Fighting healthcare fraud in the U.S. can seem like an endless game of whack-a-mole. When government fraud squads crack down on one scheme, another pops up close by. But the fraud squads who look for scams in the federal Medicare and Medicaid programs have some new weapons: tools and funding provided by the health law.
Medicare and Medicaid pay out some $750 billion dollars each year to more than a 1.5 million doctors, hospitals, and medical suppliers. By many estimates, about $65 billion dollars a year is lost to fraud.
"For a long time we were not in a position to keep up with the really sophisticated criminals," said Peter Budetti, who oversees antifraud efforts at the Centers for Medicare and Medicaid Services. "They're not only smart, they're extremely well-funded. And this is their full-time job."
And their creativity is endless. Criminals use real patient IDs to bill for wheelchairs that were never delivered or exams never performed. Dishonest doctors - a small percentage of physicians, to be sure - charge for care they never deliver or perform unnecessary operations. In one scam, criminals bill Medicare and a private insurer for the same patient.
But if crooks are smart, it may turn out that computers are smarter. The federal health law and other legislation directed the federal government to start using sophisticated antifraud computer systems. Budetti said the systems, which are being used first in the Medicare program, are similar to those used by credit card companies to detect suspicious purchases.
"We're able to now verify whether a person was being treated by two different physicians in two different states on the same day or a variety of other possibilities," he said.
The computer program crawls around the heaps of Medicare claims - some four million a day - to look for outliers: spikes in prosthetics in Miami or heart stents in Missoula. And for the first time, doctors and others who want to bill Medicare are being assessed based on their risk to commit fraud. Those who seem crooked are kept out.
Lou Saccoccio, head of the National Health Care Anti-Fraud Association, said the aggressive computer systems and the government's new authority to suspend payments signal an important change at the Center for Medicare and Medicaid Services.
"What the Affordable Care Act does and what CMS, I think, is doing now is really a shift of focus of the 'pay and chase' mentality," said Saccoccio. "[That's] where the fraud is committed, you've paid the money. Now you have to go out and get it back and prosecute the individual."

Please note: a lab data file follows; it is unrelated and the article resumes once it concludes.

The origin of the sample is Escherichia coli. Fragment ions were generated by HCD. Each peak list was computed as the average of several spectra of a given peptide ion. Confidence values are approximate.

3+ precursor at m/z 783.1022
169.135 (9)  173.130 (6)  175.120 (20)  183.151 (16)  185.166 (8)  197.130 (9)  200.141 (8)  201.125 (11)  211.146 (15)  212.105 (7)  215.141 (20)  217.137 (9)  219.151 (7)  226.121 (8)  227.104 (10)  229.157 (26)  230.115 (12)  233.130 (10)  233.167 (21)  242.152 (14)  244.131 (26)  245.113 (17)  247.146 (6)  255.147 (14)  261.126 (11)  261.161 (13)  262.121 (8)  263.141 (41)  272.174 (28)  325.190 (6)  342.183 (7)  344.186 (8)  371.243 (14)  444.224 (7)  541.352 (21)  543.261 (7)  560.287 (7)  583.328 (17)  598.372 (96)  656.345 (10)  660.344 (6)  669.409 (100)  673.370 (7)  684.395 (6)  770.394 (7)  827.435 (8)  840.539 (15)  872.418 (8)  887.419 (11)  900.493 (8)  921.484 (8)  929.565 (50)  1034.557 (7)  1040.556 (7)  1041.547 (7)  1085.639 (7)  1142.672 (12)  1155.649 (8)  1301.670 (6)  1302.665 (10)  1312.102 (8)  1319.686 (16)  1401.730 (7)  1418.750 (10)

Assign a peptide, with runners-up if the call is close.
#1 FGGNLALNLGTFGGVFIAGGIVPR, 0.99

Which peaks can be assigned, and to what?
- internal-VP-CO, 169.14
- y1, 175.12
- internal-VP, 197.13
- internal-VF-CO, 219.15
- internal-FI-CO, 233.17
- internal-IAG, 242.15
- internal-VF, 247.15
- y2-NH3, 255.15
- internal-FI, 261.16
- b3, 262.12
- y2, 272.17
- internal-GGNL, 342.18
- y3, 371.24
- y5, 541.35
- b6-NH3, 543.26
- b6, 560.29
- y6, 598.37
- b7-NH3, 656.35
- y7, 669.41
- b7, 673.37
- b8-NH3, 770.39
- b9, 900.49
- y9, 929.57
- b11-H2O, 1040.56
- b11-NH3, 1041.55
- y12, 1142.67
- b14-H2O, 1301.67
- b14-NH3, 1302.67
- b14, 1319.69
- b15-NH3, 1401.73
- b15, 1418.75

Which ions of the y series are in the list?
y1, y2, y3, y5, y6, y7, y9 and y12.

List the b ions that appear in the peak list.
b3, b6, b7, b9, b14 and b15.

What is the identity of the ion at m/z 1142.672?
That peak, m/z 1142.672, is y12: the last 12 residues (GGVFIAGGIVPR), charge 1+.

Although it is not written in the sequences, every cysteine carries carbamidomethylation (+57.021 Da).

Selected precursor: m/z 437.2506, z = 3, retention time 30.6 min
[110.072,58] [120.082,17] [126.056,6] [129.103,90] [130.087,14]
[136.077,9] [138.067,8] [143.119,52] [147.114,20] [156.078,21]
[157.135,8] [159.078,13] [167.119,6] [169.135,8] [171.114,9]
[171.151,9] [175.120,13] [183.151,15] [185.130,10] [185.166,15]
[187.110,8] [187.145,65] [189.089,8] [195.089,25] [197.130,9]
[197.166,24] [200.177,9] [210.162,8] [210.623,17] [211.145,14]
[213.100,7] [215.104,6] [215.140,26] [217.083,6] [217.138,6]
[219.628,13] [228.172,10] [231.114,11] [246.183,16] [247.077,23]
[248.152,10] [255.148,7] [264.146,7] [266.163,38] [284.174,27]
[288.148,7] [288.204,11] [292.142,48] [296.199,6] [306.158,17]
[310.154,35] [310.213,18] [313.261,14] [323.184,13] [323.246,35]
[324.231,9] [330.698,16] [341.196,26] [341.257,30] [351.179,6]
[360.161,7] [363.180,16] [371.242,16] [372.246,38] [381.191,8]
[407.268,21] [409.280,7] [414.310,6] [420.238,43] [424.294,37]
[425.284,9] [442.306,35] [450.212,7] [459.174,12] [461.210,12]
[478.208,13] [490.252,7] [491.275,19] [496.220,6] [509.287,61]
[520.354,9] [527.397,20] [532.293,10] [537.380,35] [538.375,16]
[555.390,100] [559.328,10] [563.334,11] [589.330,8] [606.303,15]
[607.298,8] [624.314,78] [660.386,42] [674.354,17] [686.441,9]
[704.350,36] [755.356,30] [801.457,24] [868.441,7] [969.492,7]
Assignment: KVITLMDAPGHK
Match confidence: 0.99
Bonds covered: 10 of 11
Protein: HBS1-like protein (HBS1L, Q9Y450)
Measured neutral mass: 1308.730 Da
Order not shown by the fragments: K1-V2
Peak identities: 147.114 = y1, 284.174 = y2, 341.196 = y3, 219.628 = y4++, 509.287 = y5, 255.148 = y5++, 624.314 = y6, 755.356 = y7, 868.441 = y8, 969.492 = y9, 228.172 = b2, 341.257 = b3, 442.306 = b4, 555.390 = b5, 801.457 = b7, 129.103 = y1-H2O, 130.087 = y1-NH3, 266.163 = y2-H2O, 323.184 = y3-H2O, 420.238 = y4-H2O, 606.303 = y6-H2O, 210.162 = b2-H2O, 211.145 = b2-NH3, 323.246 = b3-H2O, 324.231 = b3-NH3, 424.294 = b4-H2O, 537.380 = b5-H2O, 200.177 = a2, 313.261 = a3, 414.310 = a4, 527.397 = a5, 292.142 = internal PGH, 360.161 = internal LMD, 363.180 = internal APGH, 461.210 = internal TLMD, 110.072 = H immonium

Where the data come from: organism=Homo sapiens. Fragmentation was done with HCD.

"Pay and chase" has given way to a prevention of fraud model, he said.
Over the next decade, Congress will direct some $340 million dollars in additional funding for government antifraud efforts. Still, Saccoccio expects the aggressive new efforts, which he applauds, will yield far more leads than the current team of investigators and analysts can handle.
"As you get all this information, do you have the resources to look at it all, triage it, so to speak, and make determinations?" he asked.
There's only so much detective work investigators can do sitting at computer terminals, says Patrick Burns of Taxpayers Against Fraud. The effort also needs some foot soldiers, Burns said.
"There has not been historically, in healthcare, enough ground truth-ing," said Burns, whose organization helps people sue entities that are guilty of fraud on behalf of the federal government. "What I mean by ground truth-ing is: You go to Miami, you get 100 bills and you go and actually see, 'Is there a doctor's office where you're sending the money?'"
Burns says the Obama administration's approach to fighting fraud has been more systematic than previous ones. Indeed, the number of so-called Medicare Strike Force teams operating around the country has quadrupled since 2009. Still, the mantra of the fraud fighters sounds a lot like a department store sale: The more you spend, the more you save.
"What we need to do is fund a war on fraud like we would fund a single day of a real war," Burns said. "If we do that, this country will straighten out real quick."
In the meantime, those in charge of the government's antifraud efforts say the new approach is working. The number of defendants facing fraud charges jumped sharply last year. At the end of next month, Medicare is expected to report to Congress the number of new scams detected and the number of new cheats kept out of the program.
Source: By Sarah Varney, Kaiser Health News-Published: August 21, 2012